5. Compañía de Vinos Telmo Rodríguez Altos de Lanzaga - Telmo Rodríguez has been called “Spain’s most celebrated itinerant winemaker.” He travels the country in search of forgotten regions and vineyards in an effort to preserve Spain’s tradition under the pressure of commercial wines. He makes countless wines in regions all over Spain. This is the top Telmo Rodríguez wine from Rioja, made mainly from Tempranillo with a little Garnacha and Graciano, first produced in 1999. Another of Telmo’s wines, Gaba do Xil, a red wine from the Mencía grape, is so awesome that it was featured in Japanese Manga in 2010!

6. Vega Sicilia Unico- Spain’s equivalent of first-growth Bordeaux, from Ribera del Duero. A long-lived red made only in good vintages and aged longer in oak than almost any other Spanish wine. In the past, Bordeaux grapes were used in addition to Tinto Fino (a local strain of Tempranillo), but nowadays Cabernet and Merlot take a backseat to the native variety. Expensive and, of course, difficult to find, but do not pass up an opportunity to taste Unico if the gods decide to smile upon you, and maybe someday they will—this wine lasts for decades.

7. Dominio de Pingus- This is a cult wine also from Ribera del Duero, one of Spain’s rarest and most expensive wines. It’s 100% Tinto Fino aged in French oak. The wine, the first vintage of which was produced in 1995, became famous after Robert Parker took notice (Ribera del Duero was barely known in the 1980s, and is now one of Spain’s most famous red wine regions). Don’t ever pass up this wine if you get the chance to taste it.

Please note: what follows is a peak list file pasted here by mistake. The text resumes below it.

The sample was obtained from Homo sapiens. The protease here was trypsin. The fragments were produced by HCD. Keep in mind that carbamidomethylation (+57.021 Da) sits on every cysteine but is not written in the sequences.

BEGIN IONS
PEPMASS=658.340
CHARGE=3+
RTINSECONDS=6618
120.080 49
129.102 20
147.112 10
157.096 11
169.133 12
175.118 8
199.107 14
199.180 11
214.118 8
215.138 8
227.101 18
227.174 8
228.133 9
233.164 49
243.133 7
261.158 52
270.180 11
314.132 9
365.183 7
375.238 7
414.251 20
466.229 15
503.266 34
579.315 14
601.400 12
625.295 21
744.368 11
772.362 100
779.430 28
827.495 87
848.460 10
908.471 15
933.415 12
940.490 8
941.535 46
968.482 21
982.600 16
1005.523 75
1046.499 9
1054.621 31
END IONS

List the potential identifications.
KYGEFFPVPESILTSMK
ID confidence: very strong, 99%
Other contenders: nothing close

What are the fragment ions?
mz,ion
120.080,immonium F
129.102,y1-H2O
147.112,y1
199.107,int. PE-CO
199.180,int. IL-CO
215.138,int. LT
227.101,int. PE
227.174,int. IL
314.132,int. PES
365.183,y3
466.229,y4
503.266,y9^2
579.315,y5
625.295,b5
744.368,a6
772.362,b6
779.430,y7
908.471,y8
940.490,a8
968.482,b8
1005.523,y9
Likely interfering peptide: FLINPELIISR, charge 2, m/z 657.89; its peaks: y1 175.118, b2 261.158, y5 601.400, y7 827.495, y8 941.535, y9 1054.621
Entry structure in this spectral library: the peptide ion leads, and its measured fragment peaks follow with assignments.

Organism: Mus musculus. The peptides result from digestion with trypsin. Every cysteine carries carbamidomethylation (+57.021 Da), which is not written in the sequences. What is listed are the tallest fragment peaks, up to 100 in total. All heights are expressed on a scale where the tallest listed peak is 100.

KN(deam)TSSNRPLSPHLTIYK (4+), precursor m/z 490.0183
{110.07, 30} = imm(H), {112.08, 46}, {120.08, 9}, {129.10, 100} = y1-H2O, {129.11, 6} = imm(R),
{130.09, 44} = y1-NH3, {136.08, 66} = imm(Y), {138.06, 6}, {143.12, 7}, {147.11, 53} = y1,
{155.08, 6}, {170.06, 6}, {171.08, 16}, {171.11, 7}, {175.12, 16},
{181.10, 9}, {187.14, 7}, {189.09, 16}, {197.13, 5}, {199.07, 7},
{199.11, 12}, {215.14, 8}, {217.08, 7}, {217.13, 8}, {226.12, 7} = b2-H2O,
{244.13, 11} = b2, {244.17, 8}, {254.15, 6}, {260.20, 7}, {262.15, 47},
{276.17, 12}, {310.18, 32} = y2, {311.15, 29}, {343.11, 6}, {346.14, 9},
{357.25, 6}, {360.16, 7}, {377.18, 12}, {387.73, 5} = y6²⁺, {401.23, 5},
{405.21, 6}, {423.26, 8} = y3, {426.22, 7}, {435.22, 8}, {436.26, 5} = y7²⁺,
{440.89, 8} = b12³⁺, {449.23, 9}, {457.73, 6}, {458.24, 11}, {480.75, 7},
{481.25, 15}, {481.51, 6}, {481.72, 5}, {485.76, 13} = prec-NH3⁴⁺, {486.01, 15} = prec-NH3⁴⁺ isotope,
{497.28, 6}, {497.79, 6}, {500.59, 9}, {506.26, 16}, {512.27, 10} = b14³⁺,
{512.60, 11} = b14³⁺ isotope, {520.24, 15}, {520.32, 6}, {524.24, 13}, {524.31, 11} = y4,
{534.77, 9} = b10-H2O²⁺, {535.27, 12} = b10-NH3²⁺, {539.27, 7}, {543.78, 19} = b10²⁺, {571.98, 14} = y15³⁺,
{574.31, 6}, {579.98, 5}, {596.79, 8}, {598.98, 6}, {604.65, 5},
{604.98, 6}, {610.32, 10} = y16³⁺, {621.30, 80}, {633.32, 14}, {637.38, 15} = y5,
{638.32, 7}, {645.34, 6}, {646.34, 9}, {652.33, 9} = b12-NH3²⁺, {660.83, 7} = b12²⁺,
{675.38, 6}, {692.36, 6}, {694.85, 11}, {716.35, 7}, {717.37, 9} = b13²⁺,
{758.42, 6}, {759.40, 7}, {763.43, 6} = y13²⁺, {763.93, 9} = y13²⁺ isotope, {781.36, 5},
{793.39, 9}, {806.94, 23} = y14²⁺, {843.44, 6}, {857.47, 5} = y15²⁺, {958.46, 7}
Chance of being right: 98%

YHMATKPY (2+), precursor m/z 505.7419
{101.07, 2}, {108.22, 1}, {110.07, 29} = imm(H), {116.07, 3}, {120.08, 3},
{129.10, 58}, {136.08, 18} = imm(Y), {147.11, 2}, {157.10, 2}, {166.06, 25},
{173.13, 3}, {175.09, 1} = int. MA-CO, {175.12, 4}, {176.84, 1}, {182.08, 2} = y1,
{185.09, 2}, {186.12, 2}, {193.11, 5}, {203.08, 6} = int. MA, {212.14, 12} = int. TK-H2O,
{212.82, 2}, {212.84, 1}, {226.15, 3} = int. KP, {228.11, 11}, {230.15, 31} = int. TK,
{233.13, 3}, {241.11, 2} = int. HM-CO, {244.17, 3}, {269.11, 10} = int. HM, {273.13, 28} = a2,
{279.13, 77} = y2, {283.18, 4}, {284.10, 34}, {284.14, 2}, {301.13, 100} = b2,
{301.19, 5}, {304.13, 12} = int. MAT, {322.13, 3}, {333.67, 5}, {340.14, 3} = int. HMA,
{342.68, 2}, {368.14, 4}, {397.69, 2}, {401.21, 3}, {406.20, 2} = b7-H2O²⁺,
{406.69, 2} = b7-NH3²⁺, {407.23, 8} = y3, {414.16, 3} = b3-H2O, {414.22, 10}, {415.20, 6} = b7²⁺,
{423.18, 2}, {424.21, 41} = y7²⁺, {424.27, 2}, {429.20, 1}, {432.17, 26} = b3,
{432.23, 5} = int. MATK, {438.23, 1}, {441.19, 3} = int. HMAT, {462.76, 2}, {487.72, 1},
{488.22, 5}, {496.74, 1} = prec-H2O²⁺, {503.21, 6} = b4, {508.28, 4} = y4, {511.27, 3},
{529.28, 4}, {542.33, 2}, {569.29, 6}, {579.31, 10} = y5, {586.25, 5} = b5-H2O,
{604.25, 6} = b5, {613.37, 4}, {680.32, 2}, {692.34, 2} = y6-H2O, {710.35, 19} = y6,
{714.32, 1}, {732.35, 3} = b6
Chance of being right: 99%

8. Bodegas Tinto Pesquera Condado de Haza Alenza- Another of the big names from Ribera del Duero. Made by Alejandro Fernández, who helped place Ribera on the map. When the vintage is great, the best grapes are reserved for Alenza, a wine made from 100% Tempranillo and aged about two years in new oak. This is a balanced wine from a quality conscious producer that will gain complexity over time. Look for bottles with some age.

9. Numanthia Termanthia Toro- If you really want to explore what Spain has to offer in the way of wine, you’ve got to try this bottle from the Toro region in northwestern Spain. The old, old Tinto de Toro vines (a local strain of Tempranillo) are un-grafted, having never been affected by Phylloxera. The grapes have intense fruit character and the wine is aged in 100% new French oak resulting in a concentrated, powerful, flavor-packed wine. It’s definitely expensive but worth it if you get the chance to taste it.

10. Clos Erasmus- One of the “Gang of Five”—five producers whose wines made the Priorat region (which was then unknown) famous during the 1980s and 1990s. Named after philosopher Erasmus von Rotterdam who wrote the essay “In Praise of Folly,” Clos Erasmus has received 100 point scores from Parker and is a hallmark of Priorat—turns out it wasn’t so crazy to cultivate vines there, after all! Biodynamic, 90% Garnacha, 10% Syrah, aged in French oak. Dee-licious and not to be missed.